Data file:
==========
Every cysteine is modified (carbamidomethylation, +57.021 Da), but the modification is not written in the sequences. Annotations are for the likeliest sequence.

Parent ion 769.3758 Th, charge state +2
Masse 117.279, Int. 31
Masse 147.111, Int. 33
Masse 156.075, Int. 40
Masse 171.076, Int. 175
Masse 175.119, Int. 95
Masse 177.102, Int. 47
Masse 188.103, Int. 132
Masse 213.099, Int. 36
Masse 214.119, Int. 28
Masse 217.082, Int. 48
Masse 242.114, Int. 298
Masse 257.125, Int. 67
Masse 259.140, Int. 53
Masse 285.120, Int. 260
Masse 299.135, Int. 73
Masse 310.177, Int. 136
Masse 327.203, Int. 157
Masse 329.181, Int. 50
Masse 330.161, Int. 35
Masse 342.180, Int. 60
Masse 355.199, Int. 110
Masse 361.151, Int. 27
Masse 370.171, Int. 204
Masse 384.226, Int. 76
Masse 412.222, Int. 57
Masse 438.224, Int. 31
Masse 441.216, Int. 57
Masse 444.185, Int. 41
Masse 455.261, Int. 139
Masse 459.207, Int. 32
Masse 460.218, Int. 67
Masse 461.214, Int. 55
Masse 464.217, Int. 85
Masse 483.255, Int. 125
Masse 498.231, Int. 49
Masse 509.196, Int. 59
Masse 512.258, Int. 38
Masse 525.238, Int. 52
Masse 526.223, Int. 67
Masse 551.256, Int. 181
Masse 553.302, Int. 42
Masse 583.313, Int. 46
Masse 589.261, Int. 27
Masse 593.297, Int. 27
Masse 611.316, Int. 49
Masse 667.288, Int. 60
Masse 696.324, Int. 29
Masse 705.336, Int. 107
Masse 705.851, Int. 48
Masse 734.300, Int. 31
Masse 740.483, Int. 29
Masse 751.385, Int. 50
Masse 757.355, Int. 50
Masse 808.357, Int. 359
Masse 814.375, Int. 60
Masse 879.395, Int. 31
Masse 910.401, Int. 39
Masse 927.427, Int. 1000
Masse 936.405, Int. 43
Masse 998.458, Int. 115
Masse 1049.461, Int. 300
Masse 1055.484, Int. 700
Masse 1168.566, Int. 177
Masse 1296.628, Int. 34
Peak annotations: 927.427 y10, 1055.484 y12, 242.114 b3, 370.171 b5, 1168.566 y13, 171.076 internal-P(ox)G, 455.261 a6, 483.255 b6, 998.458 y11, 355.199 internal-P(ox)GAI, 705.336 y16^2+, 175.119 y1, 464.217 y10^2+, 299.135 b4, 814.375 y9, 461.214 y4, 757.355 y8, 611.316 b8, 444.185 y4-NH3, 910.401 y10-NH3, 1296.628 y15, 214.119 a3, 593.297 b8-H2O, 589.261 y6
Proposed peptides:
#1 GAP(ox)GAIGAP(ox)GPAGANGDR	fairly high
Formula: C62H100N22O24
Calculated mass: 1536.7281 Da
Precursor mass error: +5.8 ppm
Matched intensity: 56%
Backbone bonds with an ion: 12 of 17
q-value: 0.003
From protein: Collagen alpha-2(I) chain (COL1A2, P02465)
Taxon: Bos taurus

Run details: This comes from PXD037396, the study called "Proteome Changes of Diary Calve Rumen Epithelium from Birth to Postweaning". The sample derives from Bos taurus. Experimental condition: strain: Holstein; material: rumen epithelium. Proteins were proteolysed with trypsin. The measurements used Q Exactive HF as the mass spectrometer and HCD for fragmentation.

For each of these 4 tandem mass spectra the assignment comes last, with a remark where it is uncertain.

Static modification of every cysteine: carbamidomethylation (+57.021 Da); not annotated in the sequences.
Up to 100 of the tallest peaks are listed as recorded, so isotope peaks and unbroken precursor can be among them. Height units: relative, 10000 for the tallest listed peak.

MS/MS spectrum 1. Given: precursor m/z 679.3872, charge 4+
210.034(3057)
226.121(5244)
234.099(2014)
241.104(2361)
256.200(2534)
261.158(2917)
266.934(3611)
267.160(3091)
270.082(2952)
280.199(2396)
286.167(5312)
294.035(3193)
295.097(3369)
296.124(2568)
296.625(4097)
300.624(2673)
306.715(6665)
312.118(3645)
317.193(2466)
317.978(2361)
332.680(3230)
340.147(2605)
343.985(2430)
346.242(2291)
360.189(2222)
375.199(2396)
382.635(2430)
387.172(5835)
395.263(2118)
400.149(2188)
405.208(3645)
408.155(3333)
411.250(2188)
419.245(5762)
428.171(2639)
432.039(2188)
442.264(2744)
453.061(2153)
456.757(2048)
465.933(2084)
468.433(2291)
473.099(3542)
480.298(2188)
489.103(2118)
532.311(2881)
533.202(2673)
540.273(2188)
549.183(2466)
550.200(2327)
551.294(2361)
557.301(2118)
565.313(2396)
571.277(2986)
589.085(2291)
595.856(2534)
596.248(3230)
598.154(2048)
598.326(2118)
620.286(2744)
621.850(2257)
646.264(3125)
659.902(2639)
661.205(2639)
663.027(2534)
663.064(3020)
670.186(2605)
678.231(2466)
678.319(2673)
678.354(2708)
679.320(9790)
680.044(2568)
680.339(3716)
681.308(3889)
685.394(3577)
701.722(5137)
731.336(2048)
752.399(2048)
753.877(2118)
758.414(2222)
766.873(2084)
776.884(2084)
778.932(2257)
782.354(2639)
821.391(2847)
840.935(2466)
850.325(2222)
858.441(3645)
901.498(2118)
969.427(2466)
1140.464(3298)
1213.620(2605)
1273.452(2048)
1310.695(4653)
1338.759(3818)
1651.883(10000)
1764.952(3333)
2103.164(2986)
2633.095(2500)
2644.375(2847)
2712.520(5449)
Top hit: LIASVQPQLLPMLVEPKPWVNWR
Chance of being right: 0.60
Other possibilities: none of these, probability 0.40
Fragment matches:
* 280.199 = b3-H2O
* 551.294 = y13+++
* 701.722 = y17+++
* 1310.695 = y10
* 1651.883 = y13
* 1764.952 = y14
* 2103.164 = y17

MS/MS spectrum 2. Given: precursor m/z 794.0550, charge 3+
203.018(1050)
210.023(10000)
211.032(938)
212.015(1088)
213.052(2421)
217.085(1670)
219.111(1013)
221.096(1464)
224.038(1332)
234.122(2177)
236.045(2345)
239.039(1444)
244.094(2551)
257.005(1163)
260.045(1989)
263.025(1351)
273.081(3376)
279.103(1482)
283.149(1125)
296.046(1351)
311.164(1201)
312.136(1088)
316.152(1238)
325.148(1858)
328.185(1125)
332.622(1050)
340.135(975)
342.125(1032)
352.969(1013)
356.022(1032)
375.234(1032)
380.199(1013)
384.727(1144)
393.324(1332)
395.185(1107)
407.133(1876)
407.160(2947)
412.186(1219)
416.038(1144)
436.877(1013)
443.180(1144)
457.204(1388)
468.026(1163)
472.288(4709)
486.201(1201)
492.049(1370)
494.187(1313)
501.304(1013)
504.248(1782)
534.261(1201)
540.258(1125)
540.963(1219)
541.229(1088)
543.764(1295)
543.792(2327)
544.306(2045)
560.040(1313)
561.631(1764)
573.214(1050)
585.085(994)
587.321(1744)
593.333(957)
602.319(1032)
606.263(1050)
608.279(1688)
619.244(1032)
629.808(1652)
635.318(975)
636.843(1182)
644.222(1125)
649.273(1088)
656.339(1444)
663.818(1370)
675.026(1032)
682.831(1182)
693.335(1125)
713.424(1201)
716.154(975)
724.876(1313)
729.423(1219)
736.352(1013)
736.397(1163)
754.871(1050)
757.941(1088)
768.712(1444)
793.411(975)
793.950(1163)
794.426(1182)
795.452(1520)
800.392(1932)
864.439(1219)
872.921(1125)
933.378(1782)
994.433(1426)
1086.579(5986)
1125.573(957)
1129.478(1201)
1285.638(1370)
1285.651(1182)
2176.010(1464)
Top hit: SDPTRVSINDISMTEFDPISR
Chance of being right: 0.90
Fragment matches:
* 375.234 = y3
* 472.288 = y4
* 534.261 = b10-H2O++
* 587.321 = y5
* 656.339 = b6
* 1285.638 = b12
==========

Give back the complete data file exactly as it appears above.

Every cysteine is modified (carbamidomethylation, +57.021 Da), but the modification is not written in the sequences. Annotations are for the likeliest sequence.

Parent ion 769.3758 Th, charge state +2
Masse 117.279, Int. 31
Masse 147.111, Int. 33
Masse 156.075, Int. 40
Masse 171.076, Int. 175
Masse 175.119, Int. 95
Masse 177.102, Int. 47
Masse 188.103, Int. 132
Masse 213.099, Int. 36
Masse 214.119, Int. 28
Masse 217.082, Int. 48
Masse 242.114, Int. 298
Masse 257.125, Int. 67
Masse 259.140, Int. 53
Masse 285.120, Int. 260
Masse 299.135, Int. 73
Masse 310.177, Int. 136
Masse 327.203, Int. 157
Masse 329.181, Int. 50
Masse 330.161, Int. 35
Masse 342.180, Int. 60
Masse 355.199, Int. 110
Masse 361.151, Int. 27
Masse 370.171, Int. 204
Masse 384.226, Int. 76
Masse 412.222, Int. 57
Masse 438.224, Int. 31
Masse 441.216, Int. 57
Masse 444.185, Int. 41
Masse 455.261, Int. 139
Masse 459.207, Int. 32
Masse 460.218, Int. 67
Masse 461.214, Int. 55
Masse 464.217, Int. 85
Masse 483.255, Int. 125
Masse 498.231, Int. 49
Masse 509.196, Int. 59
Masse 512.258, Int. 38
Masse 525.238, Int. 52
Masse 526.223, Int. 67
Masse 551.256, Int. 181
Masse 553.302, Int. 42
Masse 583.313, Int. 46
Masse 589.261, Int. 27
Masse 593.297, Int. 27
Masse 611.316, Int. 49
Masse 667.288, Int. 60
Masse 696.324, Int. 29
Masse 705.336, Int. 107
Masse 705.851, Int. 48
Masse 734.300, Int. 31
Masse 740.483, Int. 29
Masse 751.385, Int. 50
Masse 757.355, Int. 50
Masse 808.357, Int. 359
Masse 814.375, Int. 60
Masse 879.395, Int. 31
Masse 910.401, Int. 39
Masse 927.427, Int. 1000
Masse 936.405, Int. 43
Masse 998.458, Int. 115
Masse 1049.461, Int. 300
Masse 1055.484, Int. 700
Masse 1168.566, Int. 177
Masse 1296.628, Int. 34
Peak annotations: 927.427 y10, 1055.484 y12, 242.114 b3, 370.171 b5, 1168.566 y13, 171.076 internal-P(ox)G, 455.261 a6, 483.255 b6, 998.458 y11, 355.199 internal-P(ox)GAI, 705.336 y16^2+, 175.119 y1, 464.217 y10^2+, 299.135 b4, 814.375 y9, 461.214 y4, 757.355 y8, 611.316 b8, 444.185 y4-NH3, 910.401 y10-NH3, 1296.628 y15, 214.119 a3, 593.297 b8-H2O, 589.261 y6
Proposed peptides:
#1 GAP(ox)GAIGAP(ox)GPAGANGDR	fairly high
Formula: C62H100N22O24
Calculated mass: 1536.7281 Da
Precursor mass error: +5.8 ppm
Matched intensity: 56%
Backbone bonds with an ion: 12 of 17
q-value: 0.003
From protein: Collagen alpha-2(I) chain (COL1A2, P02465)
Taxon: Bos taurus

Run details: This comes from PXD037396, the study called "Proteome Changes of Diary Calve Rumen Epithelium from Birth to Postweaning". The sample derives from Bos taurus. Experimental condition: strain: Holstein; material: rumen epithelium. Proteins were proteolysed with trypsin. The measurements used Q Exactive HF as the mass spectrometer and HCD for fragmentation.

For each of these 4 tandem mass spectra the assignment comes last, with a remark where it is uncertain.

Static modification of every cysteine: carbamidomethylation (+57.021 Da); not annotated in the sequences.
Up to 100 of the tallest peaks are listed as recorded, so isotope peaks and unbroken precursor can be among them. Height units: relative, 10000 for the tallest listed peak.

MS/MS spectrum 1. Given: precursor m/z 679.3872, charge 4+
210.034(3057)
226.121(5244)
234.099(2014)
241.104(2361)
256.200(2534)
261.158(2917)
266.934(3611)
267.160(3091)
270.082(2952)
280.199(2396)
286.167(5312)
294.035(3193)
295.097(3369)
296.124(2568)
296.625(4097)
300.624(2673)
306.715(6665)
312.118(3645)
317.193(2466)
317.978(2361)
332.680(3230)
340.147(2605)
343.985(2430)
346.242(2291)
360.189(2222)
375.199(2396)
382.635(2430)
387.172(5835)
395.263(2118)
400.149(2188)
405.208(3645)
408.155(3333)
411.250(2188)
419.245(5762)
428.171(2639)
432.039(2188)
442.264(2744)
453.061(2153)
456.757(2048)
465.933(2084)
468.433(2291)
473.099(3542)
480.298(2188)
489.103(2118)
532.311(2881)
533.202(2673)
540.273(2188)
549.183(2466)
550.200(2327)
551.294(2361)
557.301(2118)
565.313(2396)
571.277(2986)
589.085(2291)
595.856(2534)
596.248(3230)
598.154(2048)
598.326(2118)
620.286(2744)
621.850(2257)
646.264(3125)
659.902(2639)
661.205(2639)
663.027(2534)
663.064(3020)
670.186(2605)
678.231(2466)
678.319(2673)
678.354(2708)
679.320(9790)
680.044(2568)
680.339(3716)
681.308(3889)
685.394(3577)
701.722(5137)
731.336(2048)
752.399(2048)
753.877(2118)
758.414(2222)
766.873(2084)
776.884(2084)
778.932(2257)
782.354(2639)
821.391(2847)
840.935(2466)
850.325(2222)
858.441(3645)
901.498(2118)
969.427(2466)
1140.464(3298)
1213.620(2605)
1273.452(2048)
1310.695(4653)
1338.759(3818)
1651.883(10000)
1764.952(3333)
2103.164(2986)
2633.095(2500)
2644.375(2847)
2712.520(5449)
Top hit: LIASVQPQLLPMLVEPKPWVNWR
Chance of being right: 0.60
Other possibilities: none of these, probability 0.40
Fragment matches:
* 280.199 = b3-H2O
* 551.294 = y13+++
* 701.722 = y17+++
* 1310.695 = y10
* 1651.883 = y13
* 1764.952 = y14
* 2103.164 = y17

MS/MS spectrum 2. Given: precursor m/z 794.0550, charge 3+
203.018(1050)
210.023(10000)
211.032(938)
212.015(1088)
213.052(2421)
217.085(1670)
219.111(1013)
221.096(1464)
224.038(1332)
234.122(2177)
236.045(2345)
239.039(1444)
244.094(2551)
257.005(1163)
260.045(1989)
263.025(1351)
273.081(3376)
279.103(1482)
283.149(1125)
296.046(1351)
311.164(1201)
312.136(1088)
316.152(1238)
325.148(1858)
328.185(1125)
332.622(1050)
340.135(975)
342.125(1032)
352.969(1013)
356.022(1032)
375.234(1032)
380.199(1013)
384.727(1144)
393.324(1332)
395.185(1107)
407.133(1876)
407.160(2947)
412.186(1219)
416.038(1144)
436.877(1013)
443.180(1144)
457.204(1388)
468.026(1163)
472.288(4709)
486.201(1201)
492.049(1370)
494.187(1313)
501.304(1013)
504.248(1782)
534.261(1201)
540.258(1125)
540.963(1219)
541.229(1088)
543.764(1295)
543.792(2327)
544.306(2045)
560.040(1313)
561.631(1764)
573.214(1050)
585.085(994)
587.321(1744)
593.333(957)
602.319(1032)
606.263(1050)
608.279(1688)
619.244(1032)
629.808(1652)
635.318(975)
636.843(1182)
644.222(1125)
649.273(1088)
656.339(1444)
663.818(1370)
675.026(1032)
682.831(1182)
693.335(1125)
713.424(1201)
716.154(975)
724.876(1313)
729.423(1219)
736.352(1013)
736.397(1163)
754.871(1050)
757.941(1088)
768.712(1444)
793.411(975)
793.950(1163)
794.426(1182)
795.452(1520)
800.392(1932)
864.439(1219)
872.921(1125)
933.378(1782)
994.433(1426)
1086.579(5986)
1125.573(957)
1129.478(1201)
1285.638(1370)
1285.651(1182)
2176.010(1464)
Top hit: SDPTRVSINDISMTEFDPISR
Chance of being right: 0.90
Fragment matches:
* 375.234 = y3
* 472.288 = y4
* 534.261 = b10-H2O++
* 587.321 = y5
* 656.339 = b6
* 1285.638 = b12